When a smartphone is lost or stolen, there is the opportunity for whoever finds/take it to access all of the data stored on the device. This might include such information as banking details, personal information and sensitive business documentation. In the wrong hands this information can be used to commit fraud or to damage the business in question.
This is why it is important to use passwords and screen-locks at a minimum, although it is also advisable to have other security measures in place.
Downloading Infected Apps
In terms of malicious downloads it is becoming increasingly more common for malicious codes to be embedded into apps. Even apps from trusted sources like the App Store and Google Play may present problems. For one thing, an increasing number of apps are being used to collect data and track user activity. If this activity includes logging onto any secure server, or using financial information then this can present a big problem.
According to ZDNet columnist Ken Hess, the number of app-related threats is steadily increasing and threats are also becoming much smarter. One example is the increase in so-called ‘staged exploits’ which work in small stages to try and confuse anti-malware tools. These often appear to be harmless updates making them difficult to spot and even more difficult to uninstall.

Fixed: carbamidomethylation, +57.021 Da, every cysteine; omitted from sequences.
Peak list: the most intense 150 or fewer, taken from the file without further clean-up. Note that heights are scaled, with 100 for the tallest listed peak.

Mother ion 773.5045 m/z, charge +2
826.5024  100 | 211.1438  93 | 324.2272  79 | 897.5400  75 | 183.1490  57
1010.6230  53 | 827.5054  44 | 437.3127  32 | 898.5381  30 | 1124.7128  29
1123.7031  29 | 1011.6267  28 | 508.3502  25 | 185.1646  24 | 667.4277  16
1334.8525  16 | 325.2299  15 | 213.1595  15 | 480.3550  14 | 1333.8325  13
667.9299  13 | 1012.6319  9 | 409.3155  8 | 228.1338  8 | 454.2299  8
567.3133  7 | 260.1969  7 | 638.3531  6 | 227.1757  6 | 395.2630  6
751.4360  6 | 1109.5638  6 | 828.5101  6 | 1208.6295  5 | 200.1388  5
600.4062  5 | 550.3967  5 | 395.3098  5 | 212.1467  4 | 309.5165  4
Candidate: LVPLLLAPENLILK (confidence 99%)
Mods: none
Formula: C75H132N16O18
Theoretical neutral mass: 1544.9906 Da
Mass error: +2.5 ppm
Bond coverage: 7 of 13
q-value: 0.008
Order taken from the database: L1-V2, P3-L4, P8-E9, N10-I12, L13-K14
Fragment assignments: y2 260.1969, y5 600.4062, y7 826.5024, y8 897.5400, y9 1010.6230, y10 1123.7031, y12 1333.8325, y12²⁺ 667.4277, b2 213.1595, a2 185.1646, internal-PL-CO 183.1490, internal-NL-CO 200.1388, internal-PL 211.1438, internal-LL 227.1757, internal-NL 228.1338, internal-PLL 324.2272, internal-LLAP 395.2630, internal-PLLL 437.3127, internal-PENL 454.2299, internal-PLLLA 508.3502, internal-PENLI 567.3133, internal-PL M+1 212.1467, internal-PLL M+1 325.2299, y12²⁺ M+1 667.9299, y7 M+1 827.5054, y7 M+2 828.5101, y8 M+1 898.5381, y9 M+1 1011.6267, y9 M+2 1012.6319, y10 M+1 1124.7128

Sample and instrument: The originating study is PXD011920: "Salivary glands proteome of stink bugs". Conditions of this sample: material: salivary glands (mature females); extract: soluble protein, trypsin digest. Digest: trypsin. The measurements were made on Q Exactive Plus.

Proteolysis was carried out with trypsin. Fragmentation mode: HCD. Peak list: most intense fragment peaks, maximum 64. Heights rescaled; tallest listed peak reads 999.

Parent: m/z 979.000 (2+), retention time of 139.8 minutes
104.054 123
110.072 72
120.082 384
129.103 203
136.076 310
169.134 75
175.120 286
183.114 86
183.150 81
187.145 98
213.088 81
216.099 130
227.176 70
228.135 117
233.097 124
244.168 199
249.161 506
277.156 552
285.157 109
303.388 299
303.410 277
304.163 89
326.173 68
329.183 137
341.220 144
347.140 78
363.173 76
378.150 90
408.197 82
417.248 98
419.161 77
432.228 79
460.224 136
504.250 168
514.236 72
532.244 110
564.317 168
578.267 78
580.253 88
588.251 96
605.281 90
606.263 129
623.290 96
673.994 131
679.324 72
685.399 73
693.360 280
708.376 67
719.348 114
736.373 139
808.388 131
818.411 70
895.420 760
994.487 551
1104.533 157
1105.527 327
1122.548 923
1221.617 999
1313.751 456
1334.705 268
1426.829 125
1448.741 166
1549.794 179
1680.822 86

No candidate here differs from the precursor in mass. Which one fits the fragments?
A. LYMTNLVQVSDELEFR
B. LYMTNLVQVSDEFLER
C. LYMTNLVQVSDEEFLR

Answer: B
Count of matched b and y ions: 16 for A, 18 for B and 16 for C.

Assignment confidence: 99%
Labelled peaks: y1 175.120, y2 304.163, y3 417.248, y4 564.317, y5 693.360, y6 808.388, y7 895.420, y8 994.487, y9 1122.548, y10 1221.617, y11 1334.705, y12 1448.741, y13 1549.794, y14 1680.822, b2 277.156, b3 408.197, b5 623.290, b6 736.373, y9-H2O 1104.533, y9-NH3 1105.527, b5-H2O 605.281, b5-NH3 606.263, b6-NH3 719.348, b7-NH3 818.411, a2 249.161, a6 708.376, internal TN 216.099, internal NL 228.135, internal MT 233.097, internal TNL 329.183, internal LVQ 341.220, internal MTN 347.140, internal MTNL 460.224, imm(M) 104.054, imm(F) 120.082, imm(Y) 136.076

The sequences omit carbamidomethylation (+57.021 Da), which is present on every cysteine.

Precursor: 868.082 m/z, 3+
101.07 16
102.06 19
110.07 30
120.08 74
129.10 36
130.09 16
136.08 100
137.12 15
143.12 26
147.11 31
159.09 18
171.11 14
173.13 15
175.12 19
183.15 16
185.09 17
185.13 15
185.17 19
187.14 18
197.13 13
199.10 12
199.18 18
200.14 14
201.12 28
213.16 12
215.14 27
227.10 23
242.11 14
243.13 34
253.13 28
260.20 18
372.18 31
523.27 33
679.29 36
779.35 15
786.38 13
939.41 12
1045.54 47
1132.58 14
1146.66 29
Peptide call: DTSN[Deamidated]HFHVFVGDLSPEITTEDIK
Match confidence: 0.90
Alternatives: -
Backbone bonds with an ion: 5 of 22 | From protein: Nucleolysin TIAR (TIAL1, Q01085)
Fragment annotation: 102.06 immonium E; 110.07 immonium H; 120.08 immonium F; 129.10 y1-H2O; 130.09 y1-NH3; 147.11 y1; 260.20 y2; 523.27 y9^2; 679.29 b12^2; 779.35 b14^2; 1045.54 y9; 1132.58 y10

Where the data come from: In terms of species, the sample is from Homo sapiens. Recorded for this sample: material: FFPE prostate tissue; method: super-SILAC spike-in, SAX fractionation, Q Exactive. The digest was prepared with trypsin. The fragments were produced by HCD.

One of the downsides of using a smartphone to surf online is that you cannot hover over links to see where they lead, the way you can on a PC. And it is common for cyber criminals to send links in SMS, emails or even on suspicious websites in order to lure people into clicking on malicious links which are designed to harvest data or download a virus or trojan. If you do not trust it, don’t click it.
While the three mentioned above are among the most common threats, but they are by no means the only ones. There are many dangers out there for those using smartphones including public wifi, malicious qr codes and data interception by hostile operator networks.
Recommended Reading: Phishing Attacks And How To Prevent From Being Hooked
Protecting The Data Stored On Your Smartphone
There are a number of very basic steps that can be taken to protect data stored on your smartphone. These include:
- using screen-locks
- implementing password protection
- being careful about using public Wi-Fi networks
- installing apps to help locate your lost phone
However, since most threats are not even detectable to the average user it is also wise to take additional steps to secure your data.
Recommended Reading: 5 Simple Steps To Keeping Your Smartphone (And Data) Safe
Keep It Trackable
For years business owners have been using mobile phone-tracking apps to monitor employees to reduce abuse of company phones for personal calls or to catch those who are behaving inappropriately. However, these apps can also be used as an added security measure.
There are many such tools which also allow remote commands to be sent via SMS to lock the target phone or even to wipe the data if the phone is lost or stolen. It is also possible to track the phone’s location through GPS.
As long as there are Internet-enabled devices there will be those who exploit them to harm other people. However, with the help of education about best practices relating to security, and some additional security tools like mobile spy software, it is possible to reduced these threats to a minimum and keep your data from being compromised.
This post is published by a Hongkiat.com staff (editors, interns, sometimes Hongkiat Lim himself) or a guest contributor.